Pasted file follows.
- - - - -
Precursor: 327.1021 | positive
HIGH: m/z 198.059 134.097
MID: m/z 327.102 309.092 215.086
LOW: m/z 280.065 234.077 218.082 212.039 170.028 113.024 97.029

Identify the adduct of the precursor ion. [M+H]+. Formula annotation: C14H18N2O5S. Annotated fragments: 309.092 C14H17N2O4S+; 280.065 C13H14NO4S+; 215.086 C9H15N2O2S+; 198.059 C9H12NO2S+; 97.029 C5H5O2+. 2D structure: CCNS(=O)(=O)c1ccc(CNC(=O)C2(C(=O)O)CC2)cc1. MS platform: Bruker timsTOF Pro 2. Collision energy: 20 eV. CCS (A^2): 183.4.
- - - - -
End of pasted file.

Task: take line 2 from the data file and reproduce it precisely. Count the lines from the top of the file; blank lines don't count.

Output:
HIGH: m/z 198.059 134.097